She rose swiftly, her veil floating about her, silver over the gold of her hair; and the light caught the enchantment of the gems of the strange crown they had set upon her head, and she looked down at him in almost unearthly beauty. He stood before her, waiting for the moment when she should lift her eyes. And the eyes were lifted, and he held out his arms, and straight to them, regardless of the coronation laces of Queen Mitygen, went Olivia, Princess of Yaque. He put aside her shining hair, as he had put it aside in that divine moment in the motor in the palace wood; and their lips met, in that world that was like the shoreless open sea where earth reflects heaven, and heaven comes down.
They sat upon the white-cushioned divan, and St. George half knelt beside her as he had knelt that night in the fleeing motor, and there were an hundred things to say and an hundred things to hear. And because this fragment of the past since they had met was incontestably theirs, and because the future hung trembling before them in a mist of doubt, they turned happy, hopeful eyes to that future, clinging to each other’s hands. The little chamber of translucent white, where one looked down to a mirrored dome and up to a kind of sky, became to them a place bounded by the touch and the look and the voice of each other, as every place in the world is bounded for every heart that beats.
“Sweetheart,” said St. George presently, “do you remember that you are a princess, and I’m merely a kind of man?”
Was it not curious, he thought, that his lips did not speak a new language of their own accord?
“I know,” corrected Olivia adorably, “that I’m a kind of princess. But what use is that when it only makes trouble for us?”
“Us”—“makes trouble for us.” St. George wondered how he could ever have thought that he even guessed what happiness might be when “trouble for us” was like this. He tried to say so, and then:
“But do you know what you are doing?” he persisted. “Don’t you see — dear, don’t you see that by loving me you are giving up a world that you can never, never get back?”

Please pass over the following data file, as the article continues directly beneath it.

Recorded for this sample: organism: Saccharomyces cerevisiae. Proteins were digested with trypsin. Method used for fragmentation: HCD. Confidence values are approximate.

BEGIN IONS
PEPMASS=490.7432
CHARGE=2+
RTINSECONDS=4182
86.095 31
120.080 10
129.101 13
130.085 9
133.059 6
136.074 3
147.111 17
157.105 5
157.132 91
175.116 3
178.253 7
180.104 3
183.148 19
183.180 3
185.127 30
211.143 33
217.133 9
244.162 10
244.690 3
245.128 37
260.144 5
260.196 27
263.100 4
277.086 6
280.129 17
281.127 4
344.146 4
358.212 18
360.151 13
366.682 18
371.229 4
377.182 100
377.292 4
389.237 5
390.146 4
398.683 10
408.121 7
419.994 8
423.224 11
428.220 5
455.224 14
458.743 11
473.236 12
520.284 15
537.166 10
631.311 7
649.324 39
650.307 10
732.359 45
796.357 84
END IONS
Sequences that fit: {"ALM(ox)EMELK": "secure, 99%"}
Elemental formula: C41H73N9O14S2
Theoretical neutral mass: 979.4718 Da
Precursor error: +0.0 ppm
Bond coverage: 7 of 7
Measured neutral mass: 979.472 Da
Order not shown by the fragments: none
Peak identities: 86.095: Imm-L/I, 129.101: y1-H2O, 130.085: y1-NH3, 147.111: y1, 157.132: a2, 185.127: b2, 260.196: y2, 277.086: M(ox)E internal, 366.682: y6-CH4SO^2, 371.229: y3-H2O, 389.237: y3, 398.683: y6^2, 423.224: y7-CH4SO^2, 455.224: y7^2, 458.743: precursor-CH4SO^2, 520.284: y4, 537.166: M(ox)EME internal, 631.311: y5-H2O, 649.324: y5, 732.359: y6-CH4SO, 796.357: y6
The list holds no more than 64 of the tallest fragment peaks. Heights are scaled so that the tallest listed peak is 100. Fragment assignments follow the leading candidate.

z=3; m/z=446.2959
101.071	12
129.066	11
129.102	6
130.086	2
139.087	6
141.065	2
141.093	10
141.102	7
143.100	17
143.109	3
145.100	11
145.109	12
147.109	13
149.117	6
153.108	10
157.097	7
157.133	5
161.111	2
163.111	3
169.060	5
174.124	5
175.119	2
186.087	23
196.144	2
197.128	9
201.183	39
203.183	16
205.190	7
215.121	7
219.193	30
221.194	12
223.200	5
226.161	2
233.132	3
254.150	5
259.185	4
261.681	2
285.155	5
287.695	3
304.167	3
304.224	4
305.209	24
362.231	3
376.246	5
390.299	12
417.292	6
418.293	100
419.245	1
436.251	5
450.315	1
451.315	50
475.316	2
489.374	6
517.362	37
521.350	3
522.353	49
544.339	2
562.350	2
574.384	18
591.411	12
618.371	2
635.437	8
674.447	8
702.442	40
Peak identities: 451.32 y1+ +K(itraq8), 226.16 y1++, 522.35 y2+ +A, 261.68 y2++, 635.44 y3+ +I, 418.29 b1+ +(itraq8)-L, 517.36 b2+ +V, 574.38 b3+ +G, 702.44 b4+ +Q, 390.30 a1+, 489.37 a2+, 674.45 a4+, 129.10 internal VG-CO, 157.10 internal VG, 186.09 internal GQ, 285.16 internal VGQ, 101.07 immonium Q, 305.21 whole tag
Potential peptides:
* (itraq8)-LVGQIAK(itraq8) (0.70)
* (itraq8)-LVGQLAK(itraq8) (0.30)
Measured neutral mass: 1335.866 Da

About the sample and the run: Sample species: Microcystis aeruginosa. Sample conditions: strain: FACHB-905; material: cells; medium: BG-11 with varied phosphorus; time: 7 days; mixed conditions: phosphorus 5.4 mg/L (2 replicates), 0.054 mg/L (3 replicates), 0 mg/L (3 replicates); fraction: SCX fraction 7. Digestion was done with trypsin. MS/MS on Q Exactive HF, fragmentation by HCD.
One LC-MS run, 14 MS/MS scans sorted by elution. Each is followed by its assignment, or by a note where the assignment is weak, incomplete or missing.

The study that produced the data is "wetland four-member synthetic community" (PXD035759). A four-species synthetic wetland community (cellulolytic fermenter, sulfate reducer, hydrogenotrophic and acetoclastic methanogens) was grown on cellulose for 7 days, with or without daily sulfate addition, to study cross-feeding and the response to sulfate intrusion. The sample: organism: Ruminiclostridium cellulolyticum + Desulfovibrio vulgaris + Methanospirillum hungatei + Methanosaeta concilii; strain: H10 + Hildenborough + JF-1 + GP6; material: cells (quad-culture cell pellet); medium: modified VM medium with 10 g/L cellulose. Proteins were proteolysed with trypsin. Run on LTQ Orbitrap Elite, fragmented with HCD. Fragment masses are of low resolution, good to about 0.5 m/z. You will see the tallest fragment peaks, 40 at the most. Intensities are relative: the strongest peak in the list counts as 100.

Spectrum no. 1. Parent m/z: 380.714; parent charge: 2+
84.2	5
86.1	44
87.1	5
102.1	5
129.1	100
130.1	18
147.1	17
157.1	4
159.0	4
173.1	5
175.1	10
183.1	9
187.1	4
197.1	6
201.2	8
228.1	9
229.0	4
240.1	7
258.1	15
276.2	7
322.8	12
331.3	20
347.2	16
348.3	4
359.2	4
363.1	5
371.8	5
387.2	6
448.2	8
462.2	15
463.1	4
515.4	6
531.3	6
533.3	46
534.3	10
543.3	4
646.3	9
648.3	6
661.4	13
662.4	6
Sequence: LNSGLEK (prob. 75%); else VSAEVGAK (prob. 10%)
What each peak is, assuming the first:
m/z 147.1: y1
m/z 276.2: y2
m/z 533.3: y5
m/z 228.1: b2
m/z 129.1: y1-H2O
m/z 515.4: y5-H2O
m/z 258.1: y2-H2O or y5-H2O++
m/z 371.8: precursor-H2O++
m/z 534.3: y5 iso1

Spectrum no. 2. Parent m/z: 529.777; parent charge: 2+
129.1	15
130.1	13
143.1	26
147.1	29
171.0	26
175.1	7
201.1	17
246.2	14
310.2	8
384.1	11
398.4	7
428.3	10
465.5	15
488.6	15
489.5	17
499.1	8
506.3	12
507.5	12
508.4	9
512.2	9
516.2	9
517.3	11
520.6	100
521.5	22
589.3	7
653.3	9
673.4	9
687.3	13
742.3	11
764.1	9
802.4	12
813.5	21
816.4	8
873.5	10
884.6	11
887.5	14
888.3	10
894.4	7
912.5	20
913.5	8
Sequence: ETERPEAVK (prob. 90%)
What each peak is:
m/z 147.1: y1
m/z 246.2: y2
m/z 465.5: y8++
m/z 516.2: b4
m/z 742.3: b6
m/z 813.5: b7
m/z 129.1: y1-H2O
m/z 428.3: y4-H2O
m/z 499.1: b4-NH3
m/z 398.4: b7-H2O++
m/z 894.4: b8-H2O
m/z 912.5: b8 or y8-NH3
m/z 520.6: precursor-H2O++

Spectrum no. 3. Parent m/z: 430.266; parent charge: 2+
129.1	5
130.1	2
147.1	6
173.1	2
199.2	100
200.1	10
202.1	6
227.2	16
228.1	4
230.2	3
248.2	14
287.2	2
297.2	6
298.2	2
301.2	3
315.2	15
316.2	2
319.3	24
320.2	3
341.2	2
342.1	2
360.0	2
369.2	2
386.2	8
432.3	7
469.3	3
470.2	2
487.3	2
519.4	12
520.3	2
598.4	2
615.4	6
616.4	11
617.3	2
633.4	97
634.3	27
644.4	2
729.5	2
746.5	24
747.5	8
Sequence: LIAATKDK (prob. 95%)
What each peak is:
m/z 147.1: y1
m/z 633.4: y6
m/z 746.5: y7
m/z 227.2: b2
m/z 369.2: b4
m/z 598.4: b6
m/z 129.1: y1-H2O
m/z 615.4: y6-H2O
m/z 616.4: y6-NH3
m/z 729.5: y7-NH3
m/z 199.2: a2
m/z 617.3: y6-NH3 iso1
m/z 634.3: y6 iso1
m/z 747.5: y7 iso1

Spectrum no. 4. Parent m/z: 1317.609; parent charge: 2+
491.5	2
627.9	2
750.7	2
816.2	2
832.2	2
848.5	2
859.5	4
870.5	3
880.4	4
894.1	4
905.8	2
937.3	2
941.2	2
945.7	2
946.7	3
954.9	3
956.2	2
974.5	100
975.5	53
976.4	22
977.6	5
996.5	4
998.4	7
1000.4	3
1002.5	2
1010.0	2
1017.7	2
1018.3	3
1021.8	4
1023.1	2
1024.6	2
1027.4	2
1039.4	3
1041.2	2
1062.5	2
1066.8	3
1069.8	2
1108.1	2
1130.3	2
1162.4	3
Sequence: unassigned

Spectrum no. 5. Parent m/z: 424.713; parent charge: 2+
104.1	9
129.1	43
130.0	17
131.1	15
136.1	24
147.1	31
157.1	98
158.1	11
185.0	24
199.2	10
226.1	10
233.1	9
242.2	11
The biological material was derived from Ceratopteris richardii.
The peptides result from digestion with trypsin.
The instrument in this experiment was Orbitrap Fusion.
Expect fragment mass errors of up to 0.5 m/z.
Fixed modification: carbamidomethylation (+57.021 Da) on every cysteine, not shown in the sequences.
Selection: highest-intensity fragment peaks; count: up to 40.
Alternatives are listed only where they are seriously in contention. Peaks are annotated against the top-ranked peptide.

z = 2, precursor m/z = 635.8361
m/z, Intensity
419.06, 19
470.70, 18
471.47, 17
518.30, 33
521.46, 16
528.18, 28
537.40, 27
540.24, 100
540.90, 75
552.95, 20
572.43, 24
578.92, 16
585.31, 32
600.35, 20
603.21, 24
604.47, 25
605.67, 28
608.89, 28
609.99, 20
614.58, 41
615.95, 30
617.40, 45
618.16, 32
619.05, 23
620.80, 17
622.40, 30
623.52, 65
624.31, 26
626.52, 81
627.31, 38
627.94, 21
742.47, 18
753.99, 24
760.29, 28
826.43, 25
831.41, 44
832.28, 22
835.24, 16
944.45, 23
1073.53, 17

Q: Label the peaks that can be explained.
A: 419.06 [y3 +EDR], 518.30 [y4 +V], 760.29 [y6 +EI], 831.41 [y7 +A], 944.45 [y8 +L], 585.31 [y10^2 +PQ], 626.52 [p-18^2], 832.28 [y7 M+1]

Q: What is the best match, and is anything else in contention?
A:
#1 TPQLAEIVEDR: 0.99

Olivia looked down at the fair disordered hair on his temples. It seemed incredible that she had the right to push it from his forehead. But it was not incredible. To prove it Olivia touched it back. To prove that that was not incredible, St. George turned until his lips brushed her wrist.
“Don’t you know, don’t you, dear,” he pressed the matter, “that very possibly these people here have really got the secret that all the rest of the world is talking about and hoping about and dreaming they will sometime know?”
Olivia heard of this likelihood with delicious imperturbability.
“I know a secret,” she said, just above her breath, “worth two of that.”
“You’ll never be sorry — never?” he urged wistfully, resolutely denying himself the entire bliss of that answer.
“Never,” said Olivia, “never. Shall you?”
That was exceptionally easy to make clear, and thereafter he whimsically remembered something else:
“You live in the king’s palace now,” he reminded her, “and this is another palace where you might live if you chose. And you might be a queen, with drawing-rooms and a poet laureate and all the rest. And in New York — in New York, perhaps we shall live in a flat.”
“No,” she cried, “no, indeed! Not ‘perhaps,’ I insist upon a flat.” She looked about the room with its bench brought from the altar of a forgotten deity of dreams, with its line and colour dissolving to mirrored point and light — the mystic union of sight with dream — and she smiled at the divine incongruity and the divine resemblance. “It wouldn’t be so very different — a flat,” she said shyly.